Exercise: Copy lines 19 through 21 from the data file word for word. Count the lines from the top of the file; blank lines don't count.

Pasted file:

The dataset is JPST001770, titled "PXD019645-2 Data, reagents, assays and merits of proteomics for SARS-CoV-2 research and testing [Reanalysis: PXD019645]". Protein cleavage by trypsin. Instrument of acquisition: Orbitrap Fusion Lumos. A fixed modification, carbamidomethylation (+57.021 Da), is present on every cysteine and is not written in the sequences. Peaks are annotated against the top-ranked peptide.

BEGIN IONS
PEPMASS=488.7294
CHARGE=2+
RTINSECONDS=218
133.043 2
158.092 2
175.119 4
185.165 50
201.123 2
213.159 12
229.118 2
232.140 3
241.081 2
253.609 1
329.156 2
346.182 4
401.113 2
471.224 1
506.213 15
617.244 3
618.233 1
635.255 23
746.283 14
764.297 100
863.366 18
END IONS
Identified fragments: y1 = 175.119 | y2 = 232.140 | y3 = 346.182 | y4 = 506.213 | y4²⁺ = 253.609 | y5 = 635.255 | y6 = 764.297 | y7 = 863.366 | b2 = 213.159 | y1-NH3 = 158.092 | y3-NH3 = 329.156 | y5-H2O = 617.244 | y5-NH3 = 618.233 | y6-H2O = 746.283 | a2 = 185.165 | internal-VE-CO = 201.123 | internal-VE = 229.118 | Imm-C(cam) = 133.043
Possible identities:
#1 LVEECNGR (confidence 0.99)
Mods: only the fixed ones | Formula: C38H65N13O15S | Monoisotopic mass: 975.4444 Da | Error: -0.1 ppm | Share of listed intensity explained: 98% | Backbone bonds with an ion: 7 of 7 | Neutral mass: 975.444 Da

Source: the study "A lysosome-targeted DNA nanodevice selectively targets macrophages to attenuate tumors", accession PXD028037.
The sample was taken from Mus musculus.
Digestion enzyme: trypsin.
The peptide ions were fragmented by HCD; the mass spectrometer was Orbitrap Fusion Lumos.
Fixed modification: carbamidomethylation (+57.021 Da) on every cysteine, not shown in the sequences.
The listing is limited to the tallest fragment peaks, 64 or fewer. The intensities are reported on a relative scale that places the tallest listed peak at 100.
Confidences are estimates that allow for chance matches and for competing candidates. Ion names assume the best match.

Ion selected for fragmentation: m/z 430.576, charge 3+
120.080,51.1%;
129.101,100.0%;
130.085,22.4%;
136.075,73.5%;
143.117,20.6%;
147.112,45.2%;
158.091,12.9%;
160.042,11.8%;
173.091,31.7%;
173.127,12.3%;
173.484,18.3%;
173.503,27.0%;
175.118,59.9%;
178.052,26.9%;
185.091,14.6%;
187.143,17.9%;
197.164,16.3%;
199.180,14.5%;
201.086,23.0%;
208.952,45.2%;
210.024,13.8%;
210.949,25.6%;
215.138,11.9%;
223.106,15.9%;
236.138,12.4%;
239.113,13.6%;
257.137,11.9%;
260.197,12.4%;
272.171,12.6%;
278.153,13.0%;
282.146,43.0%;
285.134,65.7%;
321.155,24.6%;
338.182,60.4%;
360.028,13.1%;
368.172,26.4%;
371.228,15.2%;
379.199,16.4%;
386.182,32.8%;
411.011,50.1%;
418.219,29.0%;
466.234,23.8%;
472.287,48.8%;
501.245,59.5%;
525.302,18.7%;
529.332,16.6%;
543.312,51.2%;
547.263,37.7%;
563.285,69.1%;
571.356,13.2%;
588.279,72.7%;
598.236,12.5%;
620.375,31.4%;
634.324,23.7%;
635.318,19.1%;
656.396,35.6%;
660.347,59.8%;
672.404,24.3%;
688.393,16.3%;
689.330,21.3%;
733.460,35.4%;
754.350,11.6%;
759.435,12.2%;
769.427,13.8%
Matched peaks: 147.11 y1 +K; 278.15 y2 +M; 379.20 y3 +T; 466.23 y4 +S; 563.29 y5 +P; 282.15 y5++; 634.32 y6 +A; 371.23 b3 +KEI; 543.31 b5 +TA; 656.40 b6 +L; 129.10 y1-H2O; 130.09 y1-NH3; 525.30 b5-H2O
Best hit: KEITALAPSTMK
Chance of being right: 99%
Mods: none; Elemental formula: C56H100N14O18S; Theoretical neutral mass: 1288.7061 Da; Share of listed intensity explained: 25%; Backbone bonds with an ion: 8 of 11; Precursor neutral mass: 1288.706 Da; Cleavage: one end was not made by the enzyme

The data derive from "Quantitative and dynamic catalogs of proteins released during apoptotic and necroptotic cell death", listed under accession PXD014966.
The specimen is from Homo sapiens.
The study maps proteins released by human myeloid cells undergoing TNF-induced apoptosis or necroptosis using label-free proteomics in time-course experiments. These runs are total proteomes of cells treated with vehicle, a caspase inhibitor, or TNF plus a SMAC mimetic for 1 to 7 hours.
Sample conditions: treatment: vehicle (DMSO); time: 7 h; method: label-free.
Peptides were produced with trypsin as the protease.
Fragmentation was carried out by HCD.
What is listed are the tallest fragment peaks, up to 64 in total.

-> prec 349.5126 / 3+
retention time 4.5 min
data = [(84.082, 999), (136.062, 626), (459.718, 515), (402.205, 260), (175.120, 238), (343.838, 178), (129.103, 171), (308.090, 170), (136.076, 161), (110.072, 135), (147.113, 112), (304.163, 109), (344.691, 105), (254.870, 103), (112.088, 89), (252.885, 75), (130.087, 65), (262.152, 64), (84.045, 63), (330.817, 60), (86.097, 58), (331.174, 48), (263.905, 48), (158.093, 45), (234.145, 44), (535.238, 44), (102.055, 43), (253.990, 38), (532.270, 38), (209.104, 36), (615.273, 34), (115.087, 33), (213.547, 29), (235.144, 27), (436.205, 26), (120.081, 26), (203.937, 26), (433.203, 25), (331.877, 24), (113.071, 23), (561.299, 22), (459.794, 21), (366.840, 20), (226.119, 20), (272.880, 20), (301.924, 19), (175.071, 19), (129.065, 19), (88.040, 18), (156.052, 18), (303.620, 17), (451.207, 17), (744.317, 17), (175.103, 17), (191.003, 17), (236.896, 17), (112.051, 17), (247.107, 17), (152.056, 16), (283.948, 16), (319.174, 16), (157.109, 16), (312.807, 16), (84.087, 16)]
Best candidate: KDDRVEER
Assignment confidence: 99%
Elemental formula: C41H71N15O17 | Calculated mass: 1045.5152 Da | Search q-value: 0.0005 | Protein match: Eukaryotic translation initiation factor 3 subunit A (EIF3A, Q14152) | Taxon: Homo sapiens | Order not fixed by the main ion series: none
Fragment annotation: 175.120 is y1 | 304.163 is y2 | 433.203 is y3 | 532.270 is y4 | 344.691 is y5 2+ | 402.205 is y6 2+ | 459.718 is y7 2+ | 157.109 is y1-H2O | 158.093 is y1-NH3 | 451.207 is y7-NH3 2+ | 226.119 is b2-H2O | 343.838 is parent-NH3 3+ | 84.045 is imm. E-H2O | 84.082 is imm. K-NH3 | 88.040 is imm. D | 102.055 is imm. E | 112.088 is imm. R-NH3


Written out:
471.224 1
506.213 15
617.244 3